The Courage to Defy
In March 1941 Bulgaria allied itself with Nazi Germany and was rewarded with parts of Greek Thrace and Yugoslavian Macedonia, both of which had Jewish populations. Several months earlier, the Bulgarian parliament promulgated the “Law for the Protection of the Nation” which was followed by a number of racial decrees against its Jewish citizens, restricting their lives, imposing forced labor on Jewish men and requiring Jews to wear the Jewish star. Despite protests from various civic organizations, the anti-Jewish legislation was passed in Parliament. Dimitar Peshev, the Vice President of the Sbranie - Bulgaria's Parliament – favored Bulgaria's alliance with Germany and supported the anti-Jewish legislation. Peshev acquiesced, because he believed that believed that the price the Jews had to pay was justified against what Bulgaria was to gain.
However, when early in 1943, Bulgaria acceded to Germany’s demands to deport Jews, Dimitar Peshev could no longer condone his government’s policy, and decided to act.
In February 1943 Bulgaria signed an agreement with Nazi Germany for the deportation of 20,000 Jews to the death camps in Poland. The agreement called for the deportation of the Jews of the annexed territories, Thrace and Macedonia; the remainder would be made up from Jews in various Bulgarian communities.
The Jews of the annexed territories were gathered from their homes and put in assembly camps. Some were detained within Bulgaria, awaiting deportation. Marko Peretz, one of the few survivors, described their encounter with the Bulgarian Jews who were watching with horror: “They ran towards the rail tracks. Both groups wept, "Shall we ever see each other again?”
The Jewish community in Kyustendil, Peshev’s hometown, was destined to be deported. Word about the planned deportations leaked out, and a gathering of both Jews and non-Jews decided to send a delegation to Peshev in Sofia and to enlist his help. “I had no doubt about what was going to happen, and my conscience and the understanding of the real meaning of the plans no longer allowed me to remain a bystander,” Peshev wrote after the war, “I decided to do whatever I could to prevent the plans from being implemented.”
In March 1943, while the Jews of Thrace and Macedonia were gathered in preparation of the deportation to Treblinka, Peshev went from one leader to another in an attempt to overturn his government’s decision. He asked for a meeting with the Prime Minister, and went to see the Minister of the Interior. The Minister of the Interior lied, denying that there was an intention to deport Jews, but immediately informed the Prime Minister that the program was no longer a secret. While a curfew was imposed on the Jews in Kyustendil, and while the Prime Minister persisted in refusing to receive Peshev, the latter drafted a letter of protest and asked members of parliament to sign the petition. Finally, because of the heated activity, it was decided to call off the deportation of the Jews from Bulgaria itself. At the same time, the Prime Minister decided to impeach Peshev. He lost his position and become a political outcast.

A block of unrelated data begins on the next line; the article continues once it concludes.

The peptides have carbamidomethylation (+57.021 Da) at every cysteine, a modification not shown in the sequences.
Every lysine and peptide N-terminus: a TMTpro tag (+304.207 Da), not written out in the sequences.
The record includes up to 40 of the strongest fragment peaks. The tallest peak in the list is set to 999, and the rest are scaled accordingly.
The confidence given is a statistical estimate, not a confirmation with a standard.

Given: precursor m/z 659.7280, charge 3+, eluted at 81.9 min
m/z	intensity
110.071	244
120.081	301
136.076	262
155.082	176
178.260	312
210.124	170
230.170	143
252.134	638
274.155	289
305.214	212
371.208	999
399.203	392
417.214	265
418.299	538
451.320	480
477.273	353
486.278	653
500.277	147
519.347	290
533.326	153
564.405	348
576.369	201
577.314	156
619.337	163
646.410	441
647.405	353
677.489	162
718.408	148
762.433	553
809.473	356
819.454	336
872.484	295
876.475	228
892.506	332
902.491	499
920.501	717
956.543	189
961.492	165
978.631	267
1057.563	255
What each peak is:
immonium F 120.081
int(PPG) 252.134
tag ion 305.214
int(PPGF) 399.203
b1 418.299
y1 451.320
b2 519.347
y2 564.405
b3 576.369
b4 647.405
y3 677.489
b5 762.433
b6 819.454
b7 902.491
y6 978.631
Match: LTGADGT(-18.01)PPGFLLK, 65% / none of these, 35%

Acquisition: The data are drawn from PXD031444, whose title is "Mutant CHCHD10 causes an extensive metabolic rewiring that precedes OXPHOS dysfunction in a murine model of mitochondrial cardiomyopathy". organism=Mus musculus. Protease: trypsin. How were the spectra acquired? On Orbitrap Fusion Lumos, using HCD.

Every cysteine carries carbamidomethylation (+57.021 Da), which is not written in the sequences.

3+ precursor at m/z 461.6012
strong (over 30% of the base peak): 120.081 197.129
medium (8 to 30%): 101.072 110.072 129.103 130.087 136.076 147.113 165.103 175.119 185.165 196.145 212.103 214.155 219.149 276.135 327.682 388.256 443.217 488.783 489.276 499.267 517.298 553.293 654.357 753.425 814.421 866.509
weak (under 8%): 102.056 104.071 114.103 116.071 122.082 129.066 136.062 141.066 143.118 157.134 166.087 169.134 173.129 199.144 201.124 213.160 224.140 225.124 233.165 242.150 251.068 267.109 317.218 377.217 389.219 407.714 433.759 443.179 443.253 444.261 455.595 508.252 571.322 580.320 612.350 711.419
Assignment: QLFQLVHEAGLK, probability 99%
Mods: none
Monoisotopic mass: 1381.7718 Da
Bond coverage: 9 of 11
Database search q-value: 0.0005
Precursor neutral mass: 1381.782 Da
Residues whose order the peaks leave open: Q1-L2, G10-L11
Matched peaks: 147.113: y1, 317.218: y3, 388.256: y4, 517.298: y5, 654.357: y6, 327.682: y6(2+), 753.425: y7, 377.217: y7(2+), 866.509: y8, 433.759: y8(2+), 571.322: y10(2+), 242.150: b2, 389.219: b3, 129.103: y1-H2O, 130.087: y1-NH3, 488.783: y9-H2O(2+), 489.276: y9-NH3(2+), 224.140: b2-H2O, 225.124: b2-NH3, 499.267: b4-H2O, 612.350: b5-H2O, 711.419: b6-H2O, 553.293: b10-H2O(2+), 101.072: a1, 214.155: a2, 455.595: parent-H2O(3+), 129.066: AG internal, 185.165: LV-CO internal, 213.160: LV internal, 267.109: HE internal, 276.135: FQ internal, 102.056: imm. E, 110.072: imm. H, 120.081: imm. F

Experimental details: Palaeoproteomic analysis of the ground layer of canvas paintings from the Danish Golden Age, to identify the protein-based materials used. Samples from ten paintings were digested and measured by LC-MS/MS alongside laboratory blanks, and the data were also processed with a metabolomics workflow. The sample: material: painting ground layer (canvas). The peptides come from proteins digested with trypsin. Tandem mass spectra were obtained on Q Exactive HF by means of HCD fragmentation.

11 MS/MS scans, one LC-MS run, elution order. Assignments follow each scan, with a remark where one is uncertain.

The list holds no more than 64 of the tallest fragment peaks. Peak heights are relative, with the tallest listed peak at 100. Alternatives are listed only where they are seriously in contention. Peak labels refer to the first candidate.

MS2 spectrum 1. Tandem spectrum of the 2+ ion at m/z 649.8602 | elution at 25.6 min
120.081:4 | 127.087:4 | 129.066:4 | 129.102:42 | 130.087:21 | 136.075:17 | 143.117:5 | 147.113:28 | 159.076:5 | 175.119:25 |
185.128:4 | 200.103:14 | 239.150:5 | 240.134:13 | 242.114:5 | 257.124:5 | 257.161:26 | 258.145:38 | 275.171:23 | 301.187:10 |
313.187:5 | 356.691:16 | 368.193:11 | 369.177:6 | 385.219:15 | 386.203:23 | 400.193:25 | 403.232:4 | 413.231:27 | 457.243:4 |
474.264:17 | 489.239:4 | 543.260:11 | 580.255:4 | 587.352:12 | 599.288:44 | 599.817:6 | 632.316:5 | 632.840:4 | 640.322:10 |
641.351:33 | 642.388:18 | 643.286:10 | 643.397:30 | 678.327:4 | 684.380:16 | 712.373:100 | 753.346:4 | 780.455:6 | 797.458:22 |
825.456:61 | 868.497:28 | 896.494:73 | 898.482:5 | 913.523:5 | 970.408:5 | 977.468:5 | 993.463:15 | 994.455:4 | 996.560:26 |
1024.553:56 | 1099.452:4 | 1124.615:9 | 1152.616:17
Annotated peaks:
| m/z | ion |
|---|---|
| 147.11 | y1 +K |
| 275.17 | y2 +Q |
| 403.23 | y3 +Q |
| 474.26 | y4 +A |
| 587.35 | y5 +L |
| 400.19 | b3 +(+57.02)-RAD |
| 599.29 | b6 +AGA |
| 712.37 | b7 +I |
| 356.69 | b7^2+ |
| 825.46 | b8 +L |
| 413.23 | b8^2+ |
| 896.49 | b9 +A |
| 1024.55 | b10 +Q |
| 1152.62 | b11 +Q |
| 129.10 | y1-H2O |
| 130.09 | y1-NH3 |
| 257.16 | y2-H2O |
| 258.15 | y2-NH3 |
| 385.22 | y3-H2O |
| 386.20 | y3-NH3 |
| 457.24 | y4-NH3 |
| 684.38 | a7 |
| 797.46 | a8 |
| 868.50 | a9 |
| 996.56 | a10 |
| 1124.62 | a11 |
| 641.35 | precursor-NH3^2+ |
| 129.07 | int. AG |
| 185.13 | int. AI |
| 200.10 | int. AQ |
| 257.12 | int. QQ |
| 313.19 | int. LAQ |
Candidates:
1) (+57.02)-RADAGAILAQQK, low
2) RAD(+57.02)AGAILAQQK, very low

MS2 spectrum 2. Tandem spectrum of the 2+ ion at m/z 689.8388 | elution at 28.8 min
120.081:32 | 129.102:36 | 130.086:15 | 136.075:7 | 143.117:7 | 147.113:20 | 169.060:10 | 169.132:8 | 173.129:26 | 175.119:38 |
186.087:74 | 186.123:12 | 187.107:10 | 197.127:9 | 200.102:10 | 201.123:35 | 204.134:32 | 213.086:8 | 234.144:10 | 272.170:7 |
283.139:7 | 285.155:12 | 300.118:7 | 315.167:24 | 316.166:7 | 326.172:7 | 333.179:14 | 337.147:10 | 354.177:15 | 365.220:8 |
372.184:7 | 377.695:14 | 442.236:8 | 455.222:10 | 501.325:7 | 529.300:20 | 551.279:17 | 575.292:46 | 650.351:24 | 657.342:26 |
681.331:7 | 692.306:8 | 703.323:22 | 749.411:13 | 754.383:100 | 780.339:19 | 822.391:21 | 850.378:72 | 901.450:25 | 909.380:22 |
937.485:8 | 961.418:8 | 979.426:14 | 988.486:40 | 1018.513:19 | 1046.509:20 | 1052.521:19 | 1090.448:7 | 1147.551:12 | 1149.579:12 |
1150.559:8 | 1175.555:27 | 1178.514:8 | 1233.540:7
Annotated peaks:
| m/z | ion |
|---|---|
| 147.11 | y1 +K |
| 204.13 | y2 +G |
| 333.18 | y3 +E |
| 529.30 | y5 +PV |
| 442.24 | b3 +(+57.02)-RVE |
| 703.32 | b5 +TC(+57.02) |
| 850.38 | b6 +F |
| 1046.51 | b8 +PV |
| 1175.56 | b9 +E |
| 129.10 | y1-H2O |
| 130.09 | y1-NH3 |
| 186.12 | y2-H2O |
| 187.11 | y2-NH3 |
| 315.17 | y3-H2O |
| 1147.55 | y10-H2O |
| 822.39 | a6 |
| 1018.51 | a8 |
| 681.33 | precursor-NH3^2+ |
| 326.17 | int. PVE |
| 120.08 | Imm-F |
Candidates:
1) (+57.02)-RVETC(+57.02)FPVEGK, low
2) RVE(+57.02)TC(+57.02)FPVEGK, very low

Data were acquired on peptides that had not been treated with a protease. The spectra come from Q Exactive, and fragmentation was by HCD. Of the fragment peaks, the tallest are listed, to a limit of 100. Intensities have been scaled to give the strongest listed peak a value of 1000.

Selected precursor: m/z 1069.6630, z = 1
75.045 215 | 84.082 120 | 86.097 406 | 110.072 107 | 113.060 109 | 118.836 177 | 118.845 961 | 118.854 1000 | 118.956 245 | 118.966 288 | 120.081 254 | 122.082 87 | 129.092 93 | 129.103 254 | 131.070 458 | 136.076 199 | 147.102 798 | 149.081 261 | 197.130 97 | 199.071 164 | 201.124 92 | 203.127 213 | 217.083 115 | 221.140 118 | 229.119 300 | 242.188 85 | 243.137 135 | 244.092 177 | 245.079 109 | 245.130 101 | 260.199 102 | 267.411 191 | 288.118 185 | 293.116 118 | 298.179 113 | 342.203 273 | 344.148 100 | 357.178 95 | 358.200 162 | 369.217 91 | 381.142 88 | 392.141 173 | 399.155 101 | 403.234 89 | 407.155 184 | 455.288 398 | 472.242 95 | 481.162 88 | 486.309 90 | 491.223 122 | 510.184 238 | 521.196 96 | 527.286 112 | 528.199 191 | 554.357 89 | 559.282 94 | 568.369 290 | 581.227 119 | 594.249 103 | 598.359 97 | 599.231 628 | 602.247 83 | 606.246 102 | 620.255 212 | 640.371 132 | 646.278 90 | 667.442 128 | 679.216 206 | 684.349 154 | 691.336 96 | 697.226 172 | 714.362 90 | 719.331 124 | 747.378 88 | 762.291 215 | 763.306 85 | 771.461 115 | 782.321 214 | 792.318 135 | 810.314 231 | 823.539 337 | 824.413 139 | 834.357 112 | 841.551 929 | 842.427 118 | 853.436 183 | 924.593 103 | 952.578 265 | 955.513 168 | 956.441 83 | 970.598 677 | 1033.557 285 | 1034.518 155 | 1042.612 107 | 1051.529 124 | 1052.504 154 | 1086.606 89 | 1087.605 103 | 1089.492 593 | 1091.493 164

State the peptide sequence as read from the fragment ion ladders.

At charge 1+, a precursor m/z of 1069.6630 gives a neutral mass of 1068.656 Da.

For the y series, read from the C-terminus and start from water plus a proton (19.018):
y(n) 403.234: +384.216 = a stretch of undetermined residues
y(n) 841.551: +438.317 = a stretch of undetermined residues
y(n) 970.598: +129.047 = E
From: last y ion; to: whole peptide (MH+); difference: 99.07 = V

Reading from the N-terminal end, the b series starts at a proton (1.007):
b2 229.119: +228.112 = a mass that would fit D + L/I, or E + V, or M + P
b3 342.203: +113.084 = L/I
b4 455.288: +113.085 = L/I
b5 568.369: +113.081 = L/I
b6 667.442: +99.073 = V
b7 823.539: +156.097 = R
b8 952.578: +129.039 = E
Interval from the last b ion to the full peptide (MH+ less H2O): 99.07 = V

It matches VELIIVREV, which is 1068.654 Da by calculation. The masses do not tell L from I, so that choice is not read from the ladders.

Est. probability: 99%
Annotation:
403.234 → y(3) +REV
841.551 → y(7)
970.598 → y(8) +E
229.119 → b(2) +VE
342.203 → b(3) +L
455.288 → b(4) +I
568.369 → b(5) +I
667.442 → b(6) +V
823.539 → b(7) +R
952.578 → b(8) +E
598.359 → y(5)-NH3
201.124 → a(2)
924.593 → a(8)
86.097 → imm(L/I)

Thus within a short period of time, and thanks to Dimitar Peshev, the four members of the delegation from Kyustendil and some Church leaders, 48,000 Bulgarian Jews were saved from destruction.
The Jewish community in Bulgaria suffered from persecution until the end of the war, but the community in its entirety was saved from deportation to the death camps.
Over 11,000 Jews from Thrace and Macedonia were deported to Treblinka, where they were murdered. These communities were almost totally destroyed – only a few hundred survived.
On January 10, 1973, Yad Vashem recognized Dimitar Peshev as Righteous Among the Nations.